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Nicola Pearson, 45, from Preston, struggled to breathe after fireworks smoke entered her lungs a few years ago on a display. The school nurse practitioner described it as a & # 39; really frightening experience & # 39; and had to leave the party immediately

Asthma patients, remember, remember November 5! Millions of patients are at risk of fatal attacks due to persistent smoke emitted by fireworks over a bonfire, warns a charity

  • Asthma UK has warned that local air pollution is a common cause for patients
  • This type of pollution can be caused by persistent smoke emitted by fireworks
  • The charity also warned that the cold air at night can lead to an asthma attack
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Millions of asthmatics have been told to remember, think of the fifth of November amid fears that bonfire night celebrations can cause deadly attacks.

Asthma UK has warned that local air pollution – caused by persistent smoke particles released by fireworks displays – is a common cause for patients.

It said the cold air could also cause an asthma attack and advised patients to wrap themselves warm and hold a thin scarf loosely over their nose and mouth.

And the charity urged asthma patients to distance themselves from the fireworks and the fire when the smoke coughs them.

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Nicola Pearson, 45, from Preston, struggled to breathe after fireworks smoke entered her lungs a few years ago on a display. The school nurse practitioner described it as a & # 39; really frightening experience & # 39; and had to leave the party immediately

Nicola Pearson, 45, from Preston, struggled to breathe after fireworks smoke entered her lungs a few years ago on a display. The school nurse practitioner described it as a & # 39; really frightening experience & # 39; and had to leave the party immediately

Asthma UK has warned localized air pollution ¿created by persistent smoke particles emitted by fireworks displays ¿are a common trigger for patients

Asthma UK has warned localized air pollution ¿created by persistent smoke particles emitted by fireworks displays ¿are a common trigger for patients

Asthma UK has warned localized air pollution – created by persistent smoke particles released by fireworks displays – a common trigger for patients

Dr. Andy Whittamore, clinical leader at Asthma UK and a practicing general practitioner, said: “Fireworks and bonfires can look beautiful.

& # 39; But if you have asthma due to smoke, they can end up in the hospital. The good news is if people with asthma follow our top tips … that they don't have to miss. & # 39;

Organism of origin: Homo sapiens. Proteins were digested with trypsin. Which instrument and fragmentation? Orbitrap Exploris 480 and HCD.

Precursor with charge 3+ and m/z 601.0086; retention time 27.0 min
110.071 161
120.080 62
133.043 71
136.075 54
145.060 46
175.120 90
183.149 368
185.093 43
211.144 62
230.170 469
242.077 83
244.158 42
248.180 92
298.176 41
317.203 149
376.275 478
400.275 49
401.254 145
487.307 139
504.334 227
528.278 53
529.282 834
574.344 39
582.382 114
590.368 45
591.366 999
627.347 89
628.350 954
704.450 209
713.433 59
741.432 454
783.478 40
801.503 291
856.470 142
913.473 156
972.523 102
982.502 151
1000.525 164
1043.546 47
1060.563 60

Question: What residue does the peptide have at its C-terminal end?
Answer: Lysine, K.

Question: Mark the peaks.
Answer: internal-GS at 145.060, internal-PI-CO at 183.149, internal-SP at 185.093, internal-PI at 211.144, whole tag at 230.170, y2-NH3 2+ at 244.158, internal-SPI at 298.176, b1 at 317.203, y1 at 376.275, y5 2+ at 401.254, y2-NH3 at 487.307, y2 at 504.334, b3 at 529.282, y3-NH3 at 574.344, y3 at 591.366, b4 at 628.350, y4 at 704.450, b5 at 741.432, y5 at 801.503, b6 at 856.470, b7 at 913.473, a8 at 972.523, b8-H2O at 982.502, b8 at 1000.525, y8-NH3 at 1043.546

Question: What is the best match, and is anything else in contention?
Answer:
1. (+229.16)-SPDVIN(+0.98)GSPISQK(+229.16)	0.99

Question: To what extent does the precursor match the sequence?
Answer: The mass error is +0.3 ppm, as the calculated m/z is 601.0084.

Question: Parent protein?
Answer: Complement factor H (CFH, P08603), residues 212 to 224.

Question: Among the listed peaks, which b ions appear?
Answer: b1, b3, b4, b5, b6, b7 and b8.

He added that patients should take their prevention device – usually brown – and have their emergency inhaler – usually blue – with them in case of an emergency.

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Nicola Pearson, 45, from Preston, struggled to breathe after fireworks smoke entered her lungs a few years ago on a display.

WHAT DOES ASTHMA UK RECOMMEND PATIENTS AT THIS BONFIRE NIGHT?

  • Remember, remember … to always carry your reliever inhaler (usually blue) with you.
  • Take your prevention medication as prescribed.
  • If you notice that you cough smoke, sit back and admire the fireworks from a distance.
  • Make sure your friends and family know what to do and when to seek help if your asthma symptoms suddenly get worse.
  • Because cold air can also be an asthma trigger, wrap a thin scarf loosely over your nose and mouth when it's cold; this will help to warm up the air before you inhale it.

The school nurse practitioner described it as a & # 39; really frightening experience & # 39; and had to leave the party immediately.

She said: & I love fireworks and I don't want to miss the fun, so I make sure I wear my reliever inhaler in my jacket pocket. & # 39;

Mrs. Pearson also holds a scarf loosely around her mouth and nose. She added: & # 39; That way I can participate in the festivities, but also stay safe. & # 39;

About 5.4 million people in the UK have asthma. It causes inflammation of the respiratory tract, making it difficult to breathe.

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Allergies, dust and exercise can all cause symptoms. And localized air pollution is a huge trigger for 61 percent of patients, Astma UK said.

The charity said it received 174 calls to its helpline between 2 and 12 November last year compared to 146 calls between 5 and 15 October 2018.

Meanwhile, more than 7,600 people were hospitalized in the UK with asthma in November 2017, compared to 7,100 in the previous month, the charity said.

Three people die every day from an asthma attack in the UK. Some patients describe it as if they feel that someone is holding a pillow over their face.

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